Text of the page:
Swartz, 204 F.3d
This tolling does not include any petition for writ
of certiorari in the United States Supreme Court for review of a
denial of post-conviction relief.
Jenkins v. Superintendent of
Laurel Highlands, 705 F.3d 80, 85 n. 5 (3d Cir. 2013) (citing
Lawrence v. Florida, 549 U.S. 327, 332 (2007)).
A petitioner may be able to overcome the time bar if he can
show a basis for equitable tolling.
The Supreme Court has
stated that, “[g]enerally, a litigant seeking equitable tolling
[of the AEDPA statute of limitations] bears the burden of
establishing two elements: (1) that he has been pursuing his
rights diligently, and (2) that some extraordinary circumstance
stood in his way.”
Pace v. DiGuglielmo, 544 U.S. 408, 418
(2005); see also Jenkins, 705 F.3d at 89.
“There are no bright
lines in determining whether equitable tolling is warranted in a
See Pabon v. Mahanoy, 654 F.3d 385, 399 (3d Cir.
The Third Circuit has explained that “equitable tolling
is appropriate when principles of equity would make rigid
application of a limitation period unfair, but that a court
should be sparing in its use of the doctrine.”
Ross v. Varano,
712 F.3d 784 (3d Cir. 2013) (citing Pabon, 654 F.3d at 399;
Jones v. Morton, 195 F.3d 153, 159 (3d Cir. 1999)).
With respect to the diligence that is necessary for
equitable tolling, the Third Circuit has stated that:
The diligence required for equitable tolling
purposes is reasonable diligence, not maximum,
extreme, or exceptional diligence. Holland,
130 S.Ct. at 2565. “This obligation does not
pertain solely to the filing of the federal
habeas petition, rather it is an obligation
that exists during the period appellant is
exhausting state court remedies as well.”
LaCava v. Kyler, 398 F.3d 271, 277 (3d Cir.
2005).... The fact that a petitioner is
proceeding pro se does not insulate him from
the “reasonable diligence” inquiry and his
lack of legal knowledge or legal training does
not alone justify equitable tolling.
Brown v. Shannon, 322 F.3d 768, 774 (3d Cir.
Ross, 712 F.3d 784.
Extraordinary circumstances may be found
where: (1) the petitioner has been actively misled; (2) the
petitioner has in some extraordinary way been prevented from
asserting his rights; or (3) where the petitioner has timely
asserted his rights in the wrong forum.
See Fahy v. Horn, 240
F.3d 239, 244 (3d Cir. 2001) (citing Jones, 195 F.3d at 159).
However, “[i]n non-capital cases, attorney error,
miscalculation, inadequate research, or other mistakes have not
been found to rise to the ‘extraordinary’ circumstances required
for equitable tolling.”
Id. (citations omitted).
Here, Petitioner was sentenced on June 13, 2003.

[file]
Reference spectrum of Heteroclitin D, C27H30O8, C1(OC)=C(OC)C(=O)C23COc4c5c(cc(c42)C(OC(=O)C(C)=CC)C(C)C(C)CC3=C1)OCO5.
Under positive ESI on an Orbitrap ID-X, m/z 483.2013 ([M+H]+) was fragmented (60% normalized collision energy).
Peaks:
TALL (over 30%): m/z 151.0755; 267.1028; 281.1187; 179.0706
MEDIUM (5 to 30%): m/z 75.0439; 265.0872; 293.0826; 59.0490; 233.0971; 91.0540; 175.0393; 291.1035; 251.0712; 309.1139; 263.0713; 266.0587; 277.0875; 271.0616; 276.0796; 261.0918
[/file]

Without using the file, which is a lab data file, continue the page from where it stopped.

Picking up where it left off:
Jersey state law, Petitioner had 45 days after the imposition of
the sentence in which to file a direct appeal.
N.J. Ct. R. 2:4-
Petitioner concedes that he did not pursue a direct
Thus, Petitioner’s conviction became final for purposes
of § 2244(d) — and the one-year statute of limitations period
began to run — on July 28, 2003, when the 45 day period in which
to file a direct appeal expired.
Because he did not file a
petition for post-conviction relief, statutory tolling is not
Therefore, unless he is entitled to equitable
tolling, the statute of limitations would have expired a year
later, on July 28, 2004, and the instant Amended Petition would
be approximately 12 years late.
In this case, nothing in Petitioner's submissions suggests
that he has been pursuing his rights diligently and some
extraordinary circumstance stood in his way.
He does state that
“throughout the 13 year horrific and terrorizing ordeal, each
time an attorney would raise the issue and attempt to pursue and
investigate, the attorney would disappear.”
(Pet. ¶ 12.)
However, Petitioner does not provide any further facts.
While attorney abandonment can constitute extraordinary
circumstances, see Jenkins v. Superintendent of Laurel
Highlands, 705 F.3d 80, 89 (3d Cir. 2013), Petitioner has failed
to provide sufficient information to justify equitable tolling.
Ross, 712 F.3d at 800 (holding attorney malfeasance may warrant
equitable tolling “when combined with reasonable diligence on
the part of the petitioner in pursuit of his rights”).
generally alleged that attorneys would “disappear,” but provides
no dates; no specifics as to how the attorneys “disappeared”;
and no information as to what actions he took during this 13
year span to pursue his rights.
Under these circumstances,
equitable tolling of the statute of limitations does not appear
to be warranted.
And because nothing indicates that the
interests of justice would be better served by addressing the
merits of the Petition, see Day v. McDonough, 547 U.S. 198, 210,
(2006), the Petition is subject to dismissal as time-barred.
The Court, however, cannot rule out the possibility that
Petitioner might have valid grounds for equitable tolling of the
See Day, 547 U.S. at 210 (before acting on
timeliness of petition, court must accord Petitioner fair notice
and an opportunity to present his position).
This Court will
accordingly grant Petitioner 30 days to show cause why the
Amended Petition should not be dismissed as untimely.
Based upon the foregoing, the Court will require Petitioner
to show cause why the Petition should not be dismissed as
An appropriate Order follows.
Dated: November 8, 2017
At Camden, New Jersey
s/ Noel L. Hillman
NOEL L. HILLMAN, U.S.D.J.